Flying Car? Make Mine a Hybrid
So it seems that designers haven't forgotten about the flying car, after all. Terrafugia, an aerospace company founded by MIT engineers, is working on a four-seater, plug-in hybrid car that can go from your driveway to the sky.
It sounds pretty easy to use: you tell the car where to fly—up to 500 miles away—and it takes you there by itself. When you want to land, it takes care of that, too (though as the pilot, you have the final say in whether it's safe to land at any particular moment). After it's on the ground, it folds up and converts back to a car within seconds. It's legal to drive down the street, and it fits in a standard single-car garage.
The design is just a concept for now; the company is doing feasibility testing, and talking with the FAA to figure out necessary approvals. In eight to 12 years, the company expects the flying car to be available to buy.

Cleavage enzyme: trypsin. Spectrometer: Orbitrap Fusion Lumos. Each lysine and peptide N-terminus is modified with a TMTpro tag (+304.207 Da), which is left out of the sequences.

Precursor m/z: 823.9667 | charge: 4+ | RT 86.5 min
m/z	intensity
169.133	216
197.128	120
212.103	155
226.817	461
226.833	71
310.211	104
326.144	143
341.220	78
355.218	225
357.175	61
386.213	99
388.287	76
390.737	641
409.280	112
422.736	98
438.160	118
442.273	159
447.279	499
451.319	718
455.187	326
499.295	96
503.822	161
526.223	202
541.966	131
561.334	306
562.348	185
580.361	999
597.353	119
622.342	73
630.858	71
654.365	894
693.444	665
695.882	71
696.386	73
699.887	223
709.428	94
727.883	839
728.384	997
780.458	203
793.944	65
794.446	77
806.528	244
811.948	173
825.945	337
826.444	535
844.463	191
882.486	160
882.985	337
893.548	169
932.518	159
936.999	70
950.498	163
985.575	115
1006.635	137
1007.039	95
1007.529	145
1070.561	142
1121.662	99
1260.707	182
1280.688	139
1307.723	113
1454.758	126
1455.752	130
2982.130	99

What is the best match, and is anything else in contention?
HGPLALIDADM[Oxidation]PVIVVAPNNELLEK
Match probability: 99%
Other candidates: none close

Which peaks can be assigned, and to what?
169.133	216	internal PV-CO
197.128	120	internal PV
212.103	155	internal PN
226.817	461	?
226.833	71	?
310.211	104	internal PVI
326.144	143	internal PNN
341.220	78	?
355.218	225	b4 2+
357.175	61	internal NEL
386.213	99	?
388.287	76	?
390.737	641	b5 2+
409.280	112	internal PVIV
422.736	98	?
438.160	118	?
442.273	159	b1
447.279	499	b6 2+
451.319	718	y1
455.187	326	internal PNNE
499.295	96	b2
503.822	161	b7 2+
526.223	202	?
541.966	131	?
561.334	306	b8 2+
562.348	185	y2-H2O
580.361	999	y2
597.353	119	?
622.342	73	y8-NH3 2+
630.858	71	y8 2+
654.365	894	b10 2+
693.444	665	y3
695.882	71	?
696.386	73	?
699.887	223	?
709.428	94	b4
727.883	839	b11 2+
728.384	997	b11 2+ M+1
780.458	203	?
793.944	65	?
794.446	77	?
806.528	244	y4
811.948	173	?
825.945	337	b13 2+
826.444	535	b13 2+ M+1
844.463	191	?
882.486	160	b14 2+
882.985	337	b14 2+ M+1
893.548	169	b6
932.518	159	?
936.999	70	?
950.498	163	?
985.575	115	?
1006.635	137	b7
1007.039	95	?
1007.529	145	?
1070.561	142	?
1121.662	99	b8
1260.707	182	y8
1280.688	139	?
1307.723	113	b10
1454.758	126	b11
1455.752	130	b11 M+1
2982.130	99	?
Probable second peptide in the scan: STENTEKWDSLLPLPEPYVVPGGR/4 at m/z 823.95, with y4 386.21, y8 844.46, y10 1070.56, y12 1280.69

As a plug-in hybrid with both batteries and an internal combustion engine, it's undoubtedly more sustainable than a standard airplane. If it could be made fully electric, and if users plugged into renewable electricity, operating it wouldn't be that bad for the environment (the sustainability of production, just like for a car, is a different question).
But should we really be focusing on making more forms of personal transportation right now? The designers argue that we need flying cars to help adapt to crowded roads. Better public transportation can solve the problem more efficiently. Could we be designing subways as fun to use as a flying car?